As households struggle with high inflation, several governments have begun initiating various forms of windfall taxes on energy and food companies.
But these taxes could be unfair to oil companies that have been through a decade of low prices and low demand for their products.
Several countries across the globe have implemented windfall taxes on energy and food companies as these companies reported bumper profits amid a period of high inflation. As households struggle with high inflation, several governments have begun initiating various forms of windfall taxes. These taxes would then be used to fund subsidies and other relief efforts to alleviate the pressure of high prices for the masses.
The British government implemented a 25 per cent tax on the profits of energy firms that would be then used to finance grants and subsidise prices for the vulnerable parts of the population. Similarly, Hungary has introduced windfall taxes on banks and energy companies, while retailers, insurance companies, telecommunication companies and pharmaceutical companies will pay smaller proportions of windfall taxes as well.
Spain and Italy have followed suit as well, implementing taxes on their own industries. The rationale behind windfall taxes might sound appealing, especially since the bumper profits are seen as the lucky result of geopolitical turmoil. But the implementation of such taxes might be a myopic solution to a larger problem.
In addition, these taxes could be unfair to oil companies that have been through a decade of low prices and low demand for their products. From around 2014 to 2020, commodity prices remained quite low, except for 2018. The companies involved in oil production barely earned a return above their cost of capital. The prices of oil even turned “negative” territory in 2020, as the demand for the commodity dried up. Several oil producers shut shop, as running operations became unprofitable. However, as the demand returned, prices continued their upward trajectory like other commodities.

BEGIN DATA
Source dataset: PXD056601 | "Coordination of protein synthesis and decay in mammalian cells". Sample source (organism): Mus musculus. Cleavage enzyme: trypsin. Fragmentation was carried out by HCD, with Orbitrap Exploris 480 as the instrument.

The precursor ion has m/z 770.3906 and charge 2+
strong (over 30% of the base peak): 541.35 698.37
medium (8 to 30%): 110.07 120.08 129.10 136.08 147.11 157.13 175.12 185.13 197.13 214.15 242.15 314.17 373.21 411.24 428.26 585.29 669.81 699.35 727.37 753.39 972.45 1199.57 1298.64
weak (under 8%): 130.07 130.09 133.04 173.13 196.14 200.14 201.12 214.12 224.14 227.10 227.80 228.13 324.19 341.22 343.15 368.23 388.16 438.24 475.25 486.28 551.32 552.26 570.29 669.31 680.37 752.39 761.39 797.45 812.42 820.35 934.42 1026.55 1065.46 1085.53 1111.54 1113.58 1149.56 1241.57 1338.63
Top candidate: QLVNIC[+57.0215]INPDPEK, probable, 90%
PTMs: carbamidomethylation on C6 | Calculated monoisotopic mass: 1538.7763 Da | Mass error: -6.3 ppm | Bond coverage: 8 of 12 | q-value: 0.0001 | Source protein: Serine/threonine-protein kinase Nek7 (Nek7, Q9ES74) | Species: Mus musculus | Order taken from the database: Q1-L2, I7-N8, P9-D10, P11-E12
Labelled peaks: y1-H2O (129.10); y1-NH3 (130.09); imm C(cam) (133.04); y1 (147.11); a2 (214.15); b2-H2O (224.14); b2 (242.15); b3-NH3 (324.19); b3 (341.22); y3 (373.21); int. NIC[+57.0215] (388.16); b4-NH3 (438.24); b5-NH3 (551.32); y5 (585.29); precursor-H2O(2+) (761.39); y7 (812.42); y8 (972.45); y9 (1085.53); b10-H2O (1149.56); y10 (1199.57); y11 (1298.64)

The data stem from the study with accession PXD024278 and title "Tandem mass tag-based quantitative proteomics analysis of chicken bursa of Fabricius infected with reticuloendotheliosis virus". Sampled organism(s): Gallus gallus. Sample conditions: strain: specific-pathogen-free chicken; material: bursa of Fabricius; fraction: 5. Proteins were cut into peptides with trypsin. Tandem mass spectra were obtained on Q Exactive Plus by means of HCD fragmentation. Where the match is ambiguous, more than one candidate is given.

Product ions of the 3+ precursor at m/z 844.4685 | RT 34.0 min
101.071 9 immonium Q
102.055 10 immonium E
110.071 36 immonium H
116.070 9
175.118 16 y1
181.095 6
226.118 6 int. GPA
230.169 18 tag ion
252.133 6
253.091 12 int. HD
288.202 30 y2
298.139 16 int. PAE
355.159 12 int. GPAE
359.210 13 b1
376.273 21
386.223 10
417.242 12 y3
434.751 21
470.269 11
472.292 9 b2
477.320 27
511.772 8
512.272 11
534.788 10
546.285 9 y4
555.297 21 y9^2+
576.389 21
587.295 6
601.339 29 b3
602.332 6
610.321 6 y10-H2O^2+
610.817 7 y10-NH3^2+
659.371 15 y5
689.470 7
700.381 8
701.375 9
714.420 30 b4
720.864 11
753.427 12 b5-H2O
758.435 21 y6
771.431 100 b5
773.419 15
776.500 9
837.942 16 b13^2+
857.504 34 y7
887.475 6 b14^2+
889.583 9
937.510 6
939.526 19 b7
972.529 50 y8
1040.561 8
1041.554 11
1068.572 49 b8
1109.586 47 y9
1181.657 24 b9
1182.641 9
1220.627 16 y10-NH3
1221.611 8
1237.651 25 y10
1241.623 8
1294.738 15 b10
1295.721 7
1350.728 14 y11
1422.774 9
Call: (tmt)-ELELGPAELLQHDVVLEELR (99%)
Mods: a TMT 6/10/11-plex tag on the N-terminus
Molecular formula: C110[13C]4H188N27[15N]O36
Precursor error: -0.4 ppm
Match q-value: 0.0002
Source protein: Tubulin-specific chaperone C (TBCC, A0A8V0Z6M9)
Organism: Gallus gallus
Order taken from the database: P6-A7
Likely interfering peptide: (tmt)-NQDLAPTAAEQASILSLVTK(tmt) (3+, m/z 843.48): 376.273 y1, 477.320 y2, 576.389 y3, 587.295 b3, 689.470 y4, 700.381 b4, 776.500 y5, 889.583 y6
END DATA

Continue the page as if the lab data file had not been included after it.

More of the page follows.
Clearly, commodity prices are cyclical in nature, and currently, we are in a commodity up-cycle. The supply of crude remains uncertain while demand continues to grow, resulting in strong prices for crude. With China unlocking its provinces, demand is only likely to continue going up. Hence, commodity companies usually make small profits or even losses for years, before an up-cycle begins, compensating for years of low return on capital.
These companies usually do not receive tax rebates during downturns, but populist sentiment leads to the implementation of windfall taxes during up-turns. Bumper profits made by commodity producers during some years are not an anomaly, but a feature of the commodity business. On the other side of the coin are the abnormally low profits these companies report during periods of excess supply and low demand.
Following the previous conclusion, oil companies usually expand during the good times, since they are flush with cash. Oil producers begin exploration and rig-building activities in hopes of increasing their oil production, which in turn would mean higher profits. Further, these companies would have lower internal accruals to fund their capital expenditure plans.
In addition, the implementation of a sudden tax would ultimately force the companies to cut down on expansion, while signalling an unstable tax regime. The increased regulatory risk would incentivise investors and management to lower or completely curtail the addition of new oil production capacities. But curtailing new production would ultimately hurt the consumers if supply ends up growing at a much slower pace than demand.
The race for higher Environmental, Social, and Governance (ESG) standards had already caused new investments in oil and gas to be curtailed. Several US-based oil companies were instructed by activist shareholders to stop digging new wells, and return the cash generated in the form of dividends and buybacks. The investors in these companies include pension funds and insurance companies as well – these companies ultimately receive lower dividends from oil producers.
By nature, commodity businesses are dependent on the “supernormal” profits of a few years to compensate for the abnormally low profits in the previous years. Unfortunately, arbitrary taxation could have a negative impact on the world as under-investment in the oil and gas sector continues. Such taxation should be avoided at a time when investors and companies are already dealing with uncertainty in the macro-environment.
Though the Indian government had given thought to the implementation of windfall taxes in 2008 and 2018, it did not go forward with the proposals. India has usually struggled with attracting investments in several of its commodity-oriented sectors, especially oil and gas. The implementation of such taxes could have negative consequences in the future.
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